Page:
Sunday, March 10, 2013

How to Become a Car Designer - Where to Start

Before pursuing a design career, my first thought was "I want to become a car designer - but how do I start? To those who are asking themselves this exact question, here are a few tips:
More specifically, take drawing classes at your local college. Take as many classes as needed until you are comfortable drawing objects straight from your head. Take classes like:
- Sketching, Still Life
- Figure drawing (This helps with speed and form development especially with cars.)
- Perspective drawing (I cannot emphasize enough how important this is, perspective is as important to a designer as sentences are to a writer. Learn it-learn to love it.)
More Tips:
- If you sketch in pencil, retrace the same drawing on a separate sheet of paper in pen. Continue with this exercise until you are confident enough to sketch in pen. Most professionals sketch entirely in pen.
- Always carry a small sketchbook (I use Moleskine) or folded copy paper and a pen with you at all times.
- Several times a day, practice by sketching the first object you see in front of you.
- Fill the entire page of your sketchbook- blank space on a page is the enemy.
- For the aspiring car designers, purchase a scale model of a car, set it in front of you and draw it in various angles. Draw is exactly as you see it-don't cheat by only drawing the side view!
Learn to use Adobe Photoshop, Illustrator, or Painter. This is the standard rendering program for the design industry. The more comfortable you become with these programs, the stronger of a designer you will become.
Purchase a Wacom Tablet. This is also an essential tool in the design industry. This tool is much more efficient than a mouse for rendering and you will be less likely to suffer from carpel tunnel due to prolonged use. Initially, it will be a bit awkward to use, but it becomes more fun as you get used to it, I promise.

A single project within a portfolio illustrates your design process and presents how you came about your final design. It is essential to have all the correct information that leads to your final design.
Keep in mind that a "design" is always a solution to some sort of a problem. If your design doesn't solve a problem-then you are just stylizing a product or vehicle. This does not make for a good design.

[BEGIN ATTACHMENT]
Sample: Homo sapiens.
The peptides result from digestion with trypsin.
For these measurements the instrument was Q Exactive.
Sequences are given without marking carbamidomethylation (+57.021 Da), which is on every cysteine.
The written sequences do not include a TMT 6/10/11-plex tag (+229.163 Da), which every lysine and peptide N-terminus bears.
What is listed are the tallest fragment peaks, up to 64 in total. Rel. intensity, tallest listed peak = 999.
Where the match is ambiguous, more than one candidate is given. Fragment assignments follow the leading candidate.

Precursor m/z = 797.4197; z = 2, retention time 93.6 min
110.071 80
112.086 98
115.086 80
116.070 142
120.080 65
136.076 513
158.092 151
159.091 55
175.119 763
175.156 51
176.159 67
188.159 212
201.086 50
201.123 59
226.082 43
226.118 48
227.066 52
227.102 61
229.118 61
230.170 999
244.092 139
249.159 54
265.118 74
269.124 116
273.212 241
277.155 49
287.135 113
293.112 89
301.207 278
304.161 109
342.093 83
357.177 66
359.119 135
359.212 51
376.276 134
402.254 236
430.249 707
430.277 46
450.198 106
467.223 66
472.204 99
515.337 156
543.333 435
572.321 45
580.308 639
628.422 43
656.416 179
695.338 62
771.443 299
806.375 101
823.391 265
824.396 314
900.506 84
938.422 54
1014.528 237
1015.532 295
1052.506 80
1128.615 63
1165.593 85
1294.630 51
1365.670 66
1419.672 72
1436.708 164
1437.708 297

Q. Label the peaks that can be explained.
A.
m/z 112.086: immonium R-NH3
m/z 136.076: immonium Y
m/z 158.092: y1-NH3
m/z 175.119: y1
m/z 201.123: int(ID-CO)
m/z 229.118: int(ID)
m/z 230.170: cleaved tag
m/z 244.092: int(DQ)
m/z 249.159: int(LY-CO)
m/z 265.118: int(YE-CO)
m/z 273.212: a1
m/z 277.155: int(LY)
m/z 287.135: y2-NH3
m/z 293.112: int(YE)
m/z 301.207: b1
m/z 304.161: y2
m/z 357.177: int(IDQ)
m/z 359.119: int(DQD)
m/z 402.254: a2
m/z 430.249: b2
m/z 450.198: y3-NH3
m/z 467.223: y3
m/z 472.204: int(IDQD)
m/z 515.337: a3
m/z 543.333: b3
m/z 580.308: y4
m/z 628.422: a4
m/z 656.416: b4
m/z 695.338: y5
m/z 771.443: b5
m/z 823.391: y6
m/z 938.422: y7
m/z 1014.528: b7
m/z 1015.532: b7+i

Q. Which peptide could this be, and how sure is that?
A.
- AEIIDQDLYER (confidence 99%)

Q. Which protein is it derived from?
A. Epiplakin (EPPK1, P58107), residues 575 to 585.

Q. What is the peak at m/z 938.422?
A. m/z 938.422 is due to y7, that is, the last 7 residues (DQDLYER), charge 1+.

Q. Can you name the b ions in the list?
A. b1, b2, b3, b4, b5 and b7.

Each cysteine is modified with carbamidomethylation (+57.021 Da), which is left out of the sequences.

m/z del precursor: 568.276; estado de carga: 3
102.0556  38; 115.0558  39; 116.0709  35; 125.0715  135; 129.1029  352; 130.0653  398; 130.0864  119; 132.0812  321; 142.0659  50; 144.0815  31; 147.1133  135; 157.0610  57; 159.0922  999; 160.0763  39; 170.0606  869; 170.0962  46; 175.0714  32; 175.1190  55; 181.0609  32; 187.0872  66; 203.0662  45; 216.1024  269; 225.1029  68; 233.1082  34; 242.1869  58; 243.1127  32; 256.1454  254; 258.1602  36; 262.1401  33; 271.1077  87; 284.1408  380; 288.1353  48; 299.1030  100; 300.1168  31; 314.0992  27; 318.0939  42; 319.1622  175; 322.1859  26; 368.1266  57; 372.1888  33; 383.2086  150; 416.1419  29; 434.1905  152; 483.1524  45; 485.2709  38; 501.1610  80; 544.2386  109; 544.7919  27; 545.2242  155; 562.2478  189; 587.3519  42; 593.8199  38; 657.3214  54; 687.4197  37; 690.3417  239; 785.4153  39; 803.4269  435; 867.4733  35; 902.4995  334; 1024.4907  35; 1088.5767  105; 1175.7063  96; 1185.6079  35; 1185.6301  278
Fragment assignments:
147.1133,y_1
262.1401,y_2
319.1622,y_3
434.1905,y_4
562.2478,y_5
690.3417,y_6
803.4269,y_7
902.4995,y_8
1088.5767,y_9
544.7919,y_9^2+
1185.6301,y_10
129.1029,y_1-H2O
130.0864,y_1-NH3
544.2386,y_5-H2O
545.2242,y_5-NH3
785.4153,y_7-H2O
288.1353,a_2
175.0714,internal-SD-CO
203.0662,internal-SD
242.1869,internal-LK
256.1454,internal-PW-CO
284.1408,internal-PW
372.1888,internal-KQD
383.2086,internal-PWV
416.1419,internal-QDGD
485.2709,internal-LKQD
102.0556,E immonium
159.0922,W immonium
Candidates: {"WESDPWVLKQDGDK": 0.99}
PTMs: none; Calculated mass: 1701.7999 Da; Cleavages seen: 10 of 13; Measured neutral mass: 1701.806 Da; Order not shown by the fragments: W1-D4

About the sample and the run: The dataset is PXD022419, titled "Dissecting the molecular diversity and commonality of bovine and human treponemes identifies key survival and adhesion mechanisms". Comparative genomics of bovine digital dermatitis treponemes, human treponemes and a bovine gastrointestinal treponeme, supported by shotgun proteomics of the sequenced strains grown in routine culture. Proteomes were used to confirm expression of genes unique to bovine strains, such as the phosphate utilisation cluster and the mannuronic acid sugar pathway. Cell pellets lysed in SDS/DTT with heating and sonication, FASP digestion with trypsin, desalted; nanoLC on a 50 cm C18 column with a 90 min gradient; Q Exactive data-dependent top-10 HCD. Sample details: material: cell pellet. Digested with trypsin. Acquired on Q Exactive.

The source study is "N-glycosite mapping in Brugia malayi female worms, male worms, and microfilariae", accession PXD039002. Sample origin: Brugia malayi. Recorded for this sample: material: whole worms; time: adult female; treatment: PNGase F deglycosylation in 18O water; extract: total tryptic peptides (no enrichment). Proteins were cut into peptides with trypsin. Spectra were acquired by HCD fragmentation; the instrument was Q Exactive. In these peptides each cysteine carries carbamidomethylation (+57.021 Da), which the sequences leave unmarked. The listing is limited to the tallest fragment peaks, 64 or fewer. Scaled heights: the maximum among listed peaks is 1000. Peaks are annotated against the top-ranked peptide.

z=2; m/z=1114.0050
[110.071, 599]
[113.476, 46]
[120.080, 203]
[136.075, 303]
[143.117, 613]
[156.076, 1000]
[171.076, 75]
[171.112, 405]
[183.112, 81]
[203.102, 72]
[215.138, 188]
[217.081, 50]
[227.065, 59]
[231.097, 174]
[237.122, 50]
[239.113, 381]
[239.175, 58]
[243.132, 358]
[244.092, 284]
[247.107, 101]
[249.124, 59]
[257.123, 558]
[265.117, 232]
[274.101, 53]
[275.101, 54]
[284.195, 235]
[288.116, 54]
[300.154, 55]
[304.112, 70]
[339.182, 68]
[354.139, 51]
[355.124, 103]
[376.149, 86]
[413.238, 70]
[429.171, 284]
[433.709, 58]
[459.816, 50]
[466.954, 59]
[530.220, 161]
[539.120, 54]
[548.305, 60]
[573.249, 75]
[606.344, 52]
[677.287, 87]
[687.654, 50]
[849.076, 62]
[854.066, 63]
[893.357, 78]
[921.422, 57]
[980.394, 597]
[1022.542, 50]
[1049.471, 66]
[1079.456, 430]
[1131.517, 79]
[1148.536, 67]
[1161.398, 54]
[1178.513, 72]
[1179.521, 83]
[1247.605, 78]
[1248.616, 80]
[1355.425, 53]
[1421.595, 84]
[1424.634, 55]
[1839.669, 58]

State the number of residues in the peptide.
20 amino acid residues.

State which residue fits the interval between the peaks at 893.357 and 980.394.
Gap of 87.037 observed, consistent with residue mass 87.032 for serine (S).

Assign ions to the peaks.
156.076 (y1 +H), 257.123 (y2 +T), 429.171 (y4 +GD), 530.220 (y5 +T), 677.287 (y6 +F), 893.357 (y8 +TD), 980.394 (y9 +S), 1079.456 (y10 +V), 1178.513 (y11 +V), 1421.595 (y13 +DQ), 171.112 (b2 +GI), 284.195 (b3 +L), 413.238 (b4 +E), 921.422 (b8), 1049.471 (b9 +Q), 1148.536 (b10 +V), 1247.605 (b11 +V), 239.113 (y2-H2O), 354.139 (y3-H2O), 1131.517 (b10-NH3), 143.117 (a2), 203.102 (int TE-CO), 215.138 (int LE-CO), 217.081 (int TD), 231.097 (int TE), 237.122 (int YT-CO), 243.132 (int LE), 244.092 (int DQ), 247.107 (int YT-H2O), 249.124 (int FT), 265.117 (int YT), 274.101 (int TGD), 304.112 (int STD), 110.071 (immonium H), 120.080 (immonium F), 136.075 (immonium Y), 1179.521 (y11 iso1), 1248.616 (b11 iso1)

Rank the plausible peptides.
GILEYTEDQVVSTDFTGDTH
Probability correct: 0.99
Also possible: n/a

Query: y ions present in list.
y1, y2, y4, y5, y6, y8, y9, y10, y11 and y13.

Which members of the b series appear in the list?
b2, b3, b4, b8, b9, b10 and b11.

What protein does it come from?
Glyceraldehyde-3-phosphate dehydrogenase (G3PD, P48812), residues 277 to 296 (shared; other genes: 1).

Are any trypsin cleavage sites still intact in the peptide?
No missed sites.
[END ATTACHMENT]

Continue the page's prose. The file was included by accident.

Scour the internet or bookstores and find inspiration images that relate to the product you are designing. For example, I might look at luxury watches when designing the gauge cluster of a luxury sports car. You can make a similar connection with the Lamborghini Reventon to the F-22 Stealth fighter by looking at its form. Know that design inspiration can be found everywhere; always trying to pull designs out of your head will cause you to blank out.
Creating a business purpose:
Many forget to a company, designers are a luxury. At the end of the day designers must create revenue for their clients and employers. Incorporating a business purpose into your project will show a very complete and well though-out design proposal. The business purpose maybe as simple as, "I'm designing a compact hybrid vehicle for the metropolitan regions of the U.S. that 70% of the working population can afford because economists project the economy to be down for the next four years." It can also be conceptual like designing future vehicles for the year 2025.
Your portfolio should consist of 5 to 8 individual projects with each project illustrating your design development process. Each project should consist of the following:
- The design objective (Why did you design this product or vehicle?)
- The business purpose
- Inspiration images (Multiple images that inspired your final design)
- Sketches (Show how your sketches relate to your inspirational images)
- Final renderings in multiple views (The final drawings fully colored in Photoshop or marker shown in three-quarter front and rear views, as well as the side view)
When your portfolio is ready, research you chosen Design College and submit your portfolio. There are only a few prestigious design colleges in the world and even fewer for automotive design; so choose wisely.
- Always apply for scholarships and grants even if you don't think you are not going to get either. Applying for scholarships usually require you to submit your portfolio a few weeks earlier of the deadline. From my personal experience, I never ever thought that I would be awarded any scholarship but I applied anyway. I unexpectedly received a scholarship award letter with my acceptance letter a few weeks later.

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